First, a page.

If Jeremy and I were a pair of newly discovered northern buffed-cheek gibbons, I’d wear silky blond fur and he’d have a full-body coat of black and sport thick, off-white sideburns. To start our day, we’d climb to the highest rooftop in our neighborhood. Then, as loudly as we could, we’d sing a call-and-response to each other that would echo for miles. Hearing our beautiful chorus, you might think we were declaring our undying love. But you’d be dangerously wrong. Our loud, aggressive song marks our turf, and we’re warning you to keep out.
Found in the jungles of Vietnam, Cambodia, Laos and southern China, these rare, territorial gibbons face increasing human threats, including a loss of habitat due to extensive deforestation. There are few left in the world. In a remote corner of northeastern Cambodia, we heard a northern buffed-cheek gibbon duet – eerie, mournful and beautiful – and then spent a morning following five of these graceful apes. It was a once-in-a-lifetime experience.
We headed to the jungle of the Veun Sai-Siem Pang Conservation Area to take photographs for Conservation International (CI). After ten hours in a public minivan, one car trip over bumpy roads, a river crossing by longboat and an adrenaline-filled ride on the back of motorbikes, we arrived at CI’s research station.
The research station houses local support staff, international scientists and Cambodian forest rangers who are working to study gibbons and other threatened species in the area and to stop illegal hunting and logging. Far off the grid and outfitted with basic necessities, the station has no refrigerator or air conditioning. Electricity is provided by a generator for a few hours each night.
During our two-night stay, we slept outside in knock-off US Army hammocks with attached mosquito nets. Actually, we didn't get much sleep. The jungle screeched with noise. Crickets provided a constant buzz, geckos barked an "uh-Oh, uh-Oh" sound that echoed through the trees, and branches snapped as animals scampered through the undergrowth.
The scientists we worked with, Jackson Frechette and Santiago Cassalett, don't seem to mind the station's lack of modern amenities or their wild, occasionally poisonous jungle neighbors. In fact, they loved it and were extremely enthusiastic about their work.
Jackson, a PhD candidate from the University of Florida, is focusing his research on how gibbons act as “seed dispersal agents” in the jungle. Translation? He’s studying poop. By collecting data on the fruit gibbons eat and what happens to the undigested seeds they poop onto the forest floor, Jackson hopes to determine if gibbons are impacting forest growth. He spends nearly every day tracking gibbons and yes, sifting through their poop. He was happy to let us tag along.
At 4:30 am, we joined Jackson and his team to trek more than an hour into the jungle. Despite the pitch black night, Jackson set a fast pace to ensure we wouldn’t miss the gibbons’ song. For researchers, this song serves as a critical locator beacon. Without it, they’d have little chance of finding the gibbons, who remain silent for the rest of the day.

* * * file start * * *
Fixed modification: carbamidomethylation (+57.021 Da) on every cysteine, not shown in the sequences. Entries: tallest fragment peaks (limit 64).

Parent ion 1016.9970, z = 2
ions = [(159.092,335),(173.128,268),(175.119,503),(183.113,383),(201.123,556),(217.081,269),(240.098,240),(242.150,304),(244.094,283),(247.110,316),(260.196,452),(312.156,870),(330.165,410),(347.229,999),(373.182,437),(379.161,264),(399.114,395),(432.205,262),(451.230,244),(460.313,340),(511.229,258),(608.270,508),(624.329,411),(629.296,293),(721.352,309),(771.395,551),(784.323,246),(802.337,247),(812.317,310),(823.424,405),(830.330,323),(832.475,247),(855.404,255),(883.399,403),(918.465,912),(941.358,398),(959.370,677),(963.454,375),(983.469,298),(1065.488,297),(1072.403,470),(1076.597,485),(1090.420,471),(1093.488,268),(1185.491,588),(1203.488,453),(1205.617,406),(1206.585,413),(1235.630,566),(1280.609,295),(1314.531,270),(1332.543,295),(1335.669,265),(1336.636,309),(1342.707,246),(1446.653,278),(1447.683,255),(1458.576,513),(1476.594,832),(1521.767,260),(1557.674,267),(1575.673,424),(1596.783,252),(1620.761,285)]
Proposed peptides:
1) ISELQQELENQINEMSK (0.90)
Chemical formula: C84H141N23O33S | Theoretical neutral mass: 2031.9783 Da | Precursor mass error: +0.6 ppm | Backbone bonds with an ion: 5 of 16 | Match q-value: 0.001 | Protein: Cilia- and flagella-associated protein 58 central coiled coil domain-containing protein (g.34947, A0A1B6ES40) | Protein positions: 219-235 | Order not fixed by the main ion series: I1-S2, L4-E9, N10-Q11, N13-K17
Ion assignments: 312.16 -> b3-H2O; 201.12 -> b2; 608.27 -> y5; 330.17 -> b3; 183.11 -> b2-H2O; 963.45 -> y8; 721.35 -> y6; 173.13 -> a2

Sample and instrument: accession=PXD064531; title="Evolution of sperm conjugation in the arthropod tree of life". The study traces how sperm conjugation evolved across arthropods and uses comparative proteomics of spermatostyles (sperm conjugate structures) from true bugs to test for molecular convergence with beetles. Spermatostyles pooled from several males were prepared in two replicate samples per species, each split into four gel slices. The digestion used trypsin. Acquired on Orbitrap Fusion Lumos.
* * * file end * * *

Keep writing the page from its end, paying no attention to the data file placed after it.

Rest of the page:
We hurried to keep up, wading through mud and stumbling over tree roots. We also silently worried about stepping on a snake – Jackson and Santi had seen a deadly green pit viper the day before. But, this didn’t slow them down, so we tried not to think about it. Around 5:40 am, we heard the gibbons’ unique song, which lasted for nearly 10 minutes. Then the jungle went quiet.
Scrambling through thick undergrowth and thorny vines, Jackson and Santi moved quickly, pausing only to listen. Eventually, we heard what sounded like a sudden gust of wind through the trees and stopped. With my head craned as far back as it could go, I spotted a large, blond-colored female gibbon with a tiny baby clinging to her stomach. In trees nearby, her two juvenile sons snacked on leaves. Her mate wandered ahead. When the female leaped high over our heads, Jeremy and I both gasped. She was stunning.
We followed the troop as they swung from tree branch to tree branch, stopping along the way to snack on fruit and leaves.
Jackson and Santi took notes on the gibbons’ behavior every 10 minutes or so, marked locations in hand-held GPS units, and dug through fresh piles of poop to find and count seeds. Then, they superglued long strands of fishing line to each slimy, digested data point. The next day, they’d return to see how far dung beetles and other insects had moved the seeds on the forest floor.
This troop of gibbons has been habitated to humans, and they completely ignored us. In fact, I turned a corner and saw the large adult male sitting on a low branch within 20 feet of me. Despite my sudden appearance, he continued to nonchalantly survey his surroundings. Eventually, he reached out his disproportionately long arms and swung away.
In awe, we watched the gibbons for hours, and we felt incredibly lucky to spend so much time with them. We’d hate to see these majestic creatures disappear.